MoCA Setup - Internet only, personal router
Shifting_Memory
Enthusiast - Level 1

Hi all

The Intro

I’m moving into a new home in october and I think that fios is going to be my best bet. My wife and I work from home, doing a lot of zoom calls, so we want to make sure we have a solid internet connection. We don’t need a home phone line or a TV plan, so we’ll be getting internet only. I also have a pretty decent personal router already (asus RT-AX3000) and so I don’t feel like I need to rent a router from verizon.

The Situation
The new home is not wired for ethernet, but has coax throughout. It is a three story tall (+basement) row home. Our home office is on the second floor. I assume that when the verizon ONT gets installed, it’ll be in my basement. However, I’m also assuming that I’m going to want to position my router in a more central location for better wifi coverage.

I’ve been reading all the MoCA threads here that I can, and they've been super helpful thus far. I am feeling pretty good about my plan, but am just hoping someone here can help me confirm that I have things planned out correctly.

The Plan

  1. buy a wired router and at least two MoCA 2.0 adapters
  2. connect the ONT (in the basement) via an ethernet cable to the wired router
  3. connect the wired router to the 1st MoCA device
  4. connect the 1st MoCA device to a coax port in the basement
  5. in the 2nd floor home office - connect the 2nd MoCA to the coax port
  6. connect the 2nd moca to wifi router via ethernet

The Questions

A) Will these steps lead to a wifi network with internet connectivity coming out of my 2nd floor wifi router?

B) Do we need anything special for the basement router? Just a router with a WAN port?
C) I saw one of the other threads suggested changing the frequency of the MoCA adapters, but I think that was due to that person also needing to send TV signals over the coax. I assume that the MoCA adapters should be fairly plug and play for me since I am not getting TV service, right?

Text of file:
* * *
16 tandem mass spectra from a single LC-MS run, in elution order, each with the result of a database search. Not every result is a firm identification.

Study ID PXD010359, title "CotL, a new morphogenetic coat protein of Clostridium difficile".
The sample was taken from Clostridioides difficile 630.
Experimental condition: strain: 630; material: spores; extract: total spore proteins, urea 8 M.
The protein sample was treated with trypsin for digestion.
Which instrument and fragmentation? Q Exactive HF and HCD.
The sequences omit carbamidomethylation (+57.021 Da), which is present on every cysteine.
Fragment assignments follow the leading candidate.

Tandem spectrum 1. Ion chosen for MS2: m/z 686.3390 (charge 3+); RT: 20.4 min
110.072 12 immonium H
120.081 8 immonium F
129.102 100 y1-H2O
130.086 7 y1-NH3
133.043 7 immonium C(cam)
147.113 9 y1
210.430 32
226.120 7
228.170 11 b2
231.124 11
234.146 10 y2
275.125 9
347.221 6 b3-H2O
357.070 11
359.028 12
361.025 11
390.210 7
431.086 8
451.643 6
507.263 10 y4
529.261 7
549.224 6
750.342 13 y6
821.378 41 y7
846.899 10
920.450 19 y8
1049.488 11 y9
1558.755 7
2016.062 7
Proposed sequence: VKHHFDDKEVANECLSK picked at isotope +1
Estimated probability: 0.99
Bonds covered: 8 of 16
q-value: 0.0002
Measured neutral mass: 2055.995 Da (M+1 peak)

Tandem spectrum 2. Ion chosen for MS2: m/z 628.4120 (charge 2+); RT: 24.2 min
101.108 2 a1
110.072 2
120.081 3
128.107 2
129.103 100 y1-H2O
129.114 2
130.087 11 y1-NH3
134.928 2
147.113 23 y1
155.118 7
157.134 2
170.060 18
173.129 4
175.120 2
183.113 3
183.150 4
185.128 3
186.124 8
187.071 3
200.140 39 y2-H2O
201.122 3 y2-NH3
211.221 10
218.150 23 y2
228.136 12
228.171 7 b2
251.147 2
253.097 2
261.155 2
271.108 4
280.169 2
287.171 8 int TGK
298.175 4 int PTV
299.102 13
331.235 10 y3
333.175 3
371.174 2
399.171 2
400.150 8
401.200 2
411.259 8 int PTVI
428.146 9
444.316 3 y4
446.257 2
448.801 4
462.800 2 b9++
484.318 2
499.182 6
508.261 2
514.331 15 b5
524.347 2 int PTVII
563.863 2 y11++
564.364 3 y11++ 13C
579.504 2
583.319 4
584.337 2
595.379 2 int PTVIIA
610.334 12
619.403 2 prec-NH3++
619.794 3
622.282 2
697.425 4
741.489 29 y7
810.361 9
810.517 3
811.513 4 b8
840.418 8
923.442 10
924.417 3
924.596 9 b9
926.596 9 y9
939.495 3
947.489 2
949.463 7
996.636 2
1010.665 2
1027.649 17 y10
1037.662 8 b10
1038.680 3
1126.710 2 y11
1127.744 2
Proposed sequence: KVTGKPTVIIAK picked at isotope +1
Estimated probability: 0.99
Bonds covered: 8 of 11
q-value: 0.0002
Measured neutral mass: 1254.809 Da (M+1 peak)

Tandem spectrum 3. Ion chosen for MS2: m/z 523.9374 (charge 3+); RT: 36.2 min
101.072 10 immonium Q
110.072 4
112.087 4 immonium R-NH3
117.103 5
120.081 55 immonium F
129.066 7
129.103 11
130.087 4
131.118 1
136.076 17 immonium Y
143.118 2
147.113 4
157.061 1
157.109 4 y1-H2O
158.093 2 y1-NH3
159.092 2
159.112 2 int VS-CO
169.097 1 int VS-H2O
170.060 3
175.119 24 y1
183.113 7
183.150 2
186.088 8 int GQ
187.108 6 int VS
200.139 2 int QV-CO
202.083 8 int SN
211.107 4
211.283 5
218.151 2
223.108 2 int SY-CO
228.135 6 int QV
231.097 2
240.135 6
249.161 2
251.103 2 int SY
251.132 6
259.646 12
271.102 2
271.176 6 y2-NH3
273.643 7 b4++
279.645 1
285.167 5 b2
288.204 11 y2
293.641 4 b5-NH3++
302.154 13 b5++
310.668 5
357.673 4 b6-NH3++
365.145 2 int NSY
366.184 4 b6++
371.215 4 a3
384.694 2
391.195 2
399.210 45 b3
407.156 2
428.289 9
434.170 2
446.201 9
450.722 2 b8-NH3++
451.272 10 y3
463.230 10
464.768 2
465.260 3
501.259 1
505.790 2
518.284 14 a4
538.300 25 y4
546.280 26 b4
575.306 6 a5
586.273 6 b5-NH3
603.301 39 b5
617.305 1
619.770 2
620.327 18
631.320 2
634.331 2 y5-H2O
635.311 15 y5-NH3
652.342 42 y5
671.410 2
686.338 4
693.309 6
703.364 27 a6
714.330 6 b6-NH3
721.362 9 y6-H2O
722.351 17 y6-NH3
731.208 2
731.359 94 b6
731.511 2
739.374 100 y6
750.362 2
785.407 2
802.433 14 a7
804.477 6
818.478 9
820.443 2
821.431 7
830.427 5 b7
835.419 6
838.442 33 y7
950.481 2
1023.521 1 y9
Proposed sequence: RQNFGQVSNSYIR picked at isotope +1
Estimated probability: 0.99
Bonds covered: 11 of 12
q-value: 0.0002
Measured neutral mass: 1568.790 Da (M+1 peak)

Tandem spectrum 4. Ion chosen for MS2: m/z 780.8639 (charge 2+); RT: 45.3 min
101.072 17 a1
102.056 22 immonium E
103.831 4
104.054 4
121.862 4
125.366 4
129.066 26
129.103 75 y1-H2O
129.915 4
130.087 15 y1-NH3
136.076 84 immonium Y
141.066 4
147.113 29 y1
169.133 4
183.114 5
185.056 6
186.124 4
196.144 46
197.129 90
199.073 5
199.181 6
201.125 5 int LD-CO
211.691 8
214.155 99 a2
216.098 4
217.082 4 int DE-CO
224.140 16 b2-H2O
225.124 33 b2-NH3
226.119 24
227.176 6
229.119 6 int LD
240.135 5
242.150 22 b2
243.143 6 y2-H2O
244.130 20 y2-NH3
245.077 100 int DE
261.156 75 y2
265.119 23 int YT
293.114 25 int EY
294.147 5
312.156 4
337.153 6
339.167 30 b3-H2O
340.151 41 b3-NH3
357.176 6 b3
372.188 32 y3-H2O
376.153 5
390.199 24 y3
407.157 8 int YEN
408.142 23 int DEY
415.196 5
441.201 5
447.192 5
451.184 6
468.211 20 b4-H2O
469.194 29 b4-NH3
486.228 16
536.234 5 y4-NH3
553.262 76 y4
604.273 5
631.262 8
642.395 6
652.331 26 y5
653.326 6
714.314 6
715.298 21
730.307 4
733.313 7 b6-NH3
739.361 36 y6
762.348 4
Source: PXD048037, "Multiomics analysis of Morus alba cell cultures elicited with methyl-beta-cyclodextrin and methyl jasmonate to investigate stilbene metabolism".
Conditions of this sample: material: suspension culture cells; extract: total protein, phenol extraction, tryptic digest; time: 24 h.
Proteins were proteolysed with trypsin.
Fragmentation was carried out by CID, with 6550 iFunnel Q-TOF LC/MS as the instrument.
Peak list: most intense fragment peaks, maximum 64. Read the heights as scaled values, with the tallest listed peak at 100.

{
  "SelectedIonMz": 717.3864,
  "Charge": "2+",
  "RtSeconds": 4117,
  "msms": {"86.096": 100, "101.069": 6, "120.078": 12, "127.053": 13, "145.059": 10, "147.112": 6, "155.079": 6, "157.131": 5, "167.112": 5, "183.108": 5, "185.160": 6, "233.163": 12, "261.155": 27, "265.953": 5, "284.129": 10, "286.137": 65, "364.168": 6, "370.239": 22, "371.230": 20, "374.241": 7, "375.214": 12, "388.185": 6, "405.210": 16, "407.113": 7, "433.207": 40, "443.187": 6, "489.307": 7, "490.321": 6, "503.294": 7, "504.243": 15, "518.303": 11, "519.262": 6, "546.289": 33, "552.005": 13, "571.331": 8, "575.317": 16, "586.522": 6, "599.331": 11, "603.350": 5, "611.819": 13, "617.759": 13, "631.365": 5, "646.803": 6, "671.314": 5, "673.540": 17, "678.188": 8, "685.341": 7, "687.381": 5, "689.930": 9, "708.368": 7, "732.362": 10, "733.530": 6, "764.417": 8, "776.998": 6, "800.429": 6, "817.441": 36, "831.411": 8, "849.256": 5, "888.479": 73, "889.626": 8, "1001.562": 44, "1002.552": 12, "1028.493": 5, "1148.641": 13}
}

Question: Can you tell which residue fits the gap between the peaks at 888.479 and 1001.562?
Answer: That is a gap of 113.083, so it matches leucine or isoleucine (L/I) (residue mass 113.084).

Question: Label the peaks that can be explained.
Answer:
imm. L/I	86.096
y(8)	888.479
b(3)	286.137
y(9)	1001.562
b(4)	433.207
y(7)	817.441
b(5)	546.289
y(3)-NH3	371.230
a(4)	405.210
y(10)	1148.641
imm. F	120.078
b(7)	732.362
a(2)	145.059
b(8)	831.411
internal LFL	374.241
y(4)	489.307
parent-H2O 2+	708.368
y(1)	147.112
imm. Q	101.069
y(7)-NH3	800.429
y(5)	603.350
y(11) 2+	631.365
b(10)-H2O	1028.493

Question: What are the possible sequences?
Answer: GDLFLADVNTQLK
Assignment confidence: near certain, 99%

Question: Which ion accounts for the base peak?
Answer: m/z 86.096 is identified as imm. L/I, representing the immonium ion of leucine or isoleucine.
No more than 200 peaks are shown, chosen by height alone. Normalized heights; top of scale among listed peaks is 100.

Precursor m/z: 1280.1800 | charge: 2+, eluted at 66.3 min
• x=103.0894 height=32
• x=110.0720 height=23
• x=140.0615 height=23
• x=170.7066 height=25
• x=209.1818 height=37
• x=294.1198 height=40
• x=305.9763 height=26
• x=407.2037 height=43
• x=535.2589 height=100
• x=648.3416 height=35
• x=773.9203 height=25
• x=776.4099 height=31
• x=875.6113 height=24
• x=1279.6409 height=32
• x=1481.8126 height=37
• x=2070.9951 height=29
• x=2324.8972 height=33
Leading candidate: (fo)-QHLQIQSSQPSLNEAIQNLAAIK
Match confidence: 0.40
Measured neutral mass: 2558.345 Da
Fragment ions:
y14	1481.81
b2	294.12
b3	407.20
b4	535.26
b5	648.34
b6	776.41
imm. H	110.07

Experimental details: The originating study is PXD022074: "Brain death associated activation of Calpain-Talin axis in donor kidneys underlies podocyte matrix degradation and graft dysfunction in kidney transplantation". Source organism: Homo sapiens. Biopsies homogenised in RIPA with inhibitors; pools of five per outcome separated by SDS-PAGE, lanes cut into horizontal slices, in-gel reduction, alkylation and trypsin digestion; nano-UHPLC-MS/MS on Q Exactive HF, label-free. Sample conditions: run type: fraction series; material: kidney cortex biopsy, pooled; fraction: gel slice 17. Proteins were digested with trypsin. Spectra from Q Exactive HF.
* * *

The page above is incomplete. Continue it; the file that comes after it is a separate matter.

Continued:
D) if we get the 400/400 fios service from verizon, MoCA 2.0 should give us access to that full bandwidth over our coax ports, right?

Thanks in advance!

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1 Solution
Cang_Household
Community Leader
Community Leader

MoCA 2.0 unbonded has a throughput of 500Mbps, which is more than enough for your purpose, but you will be capped at 500Mbps if you were to upgrade your plan in the future.

I recommend buying MoCA adapters of at least bonded MoCA 2.0 or even better MoCA 2.5. Verizon ECB5240M is bonded MoCA 2.0 and costs $55 each. goCoax 2.5 and Actiontec ECB6250 are MoCA 2.5, but more expensive. There are also MoCA 2.5 to Ethernet 2500Mbps adapters, but slightly overkill for your purpose.

Near the ONT, you really need a plain router with firewall and NAT.  Off the shelf consumer routers come with switched LAN ports, wireless access points, and other extraneous features. If you have an old laptop or old desktop, you can repurpose it as a router with only two Ethernet interfaces.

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3 Replies
Cang_Household
Community Leader
Community Leader

MoCA 2.0 unbonded has a throughput of 500Mbps, which is more than enough for your purpose, but you will be capped at 500Mbps if you were to upgrade your plan in the future.

I recommend buying MoCA adapters of at least bonded MoCA 2.0 or even better MoCA 2.5. Verizon ECB5240M is bonded MoCA 2.0 and costs $55 each. goCoax 2.5 and Actiontec ECB6250 are MoCA 2.5, but more expensive. There are also MoCA 2.5 to Ethernet 2500Mbps adapters, but slightly overkill for your purpose.

Near the ONT, you really need a plain router with firewall and NAT.  Off the shelf consumer routers come with switched LAN ports, wireless access points, and other extraneous features. If you have an old laptop or old desktop, you can repurpose it as a router with only two Ethernet interfaces.

Shifting_Memory
Enthusiast - Level 1

Thanks for the tips on the adapters. I found a good deal on the goCoax 2.5s so will go with those.

Regarding the router next to the ONT, I was originally thinking I could find a cheap wired router but after a little searching the only wired routers with WAN ports I could find were commercial grade. I found my old wireless router though, and I should be able to set that up in the basement, disable its wireless broadcast, and set up my newer router upstairs as an AP with its wireless enabled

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Cang_Household
Community Leader
Community Leader

Routers with only two Ethernet interfaces are largely for enterprise purposes. Residential routers, or rather combos that are jack of all trades (master of none), always include extraneous features.

Make sure your old router has a NAT throughput of at least 880Mbps, otherwise it would bottleneck your speed.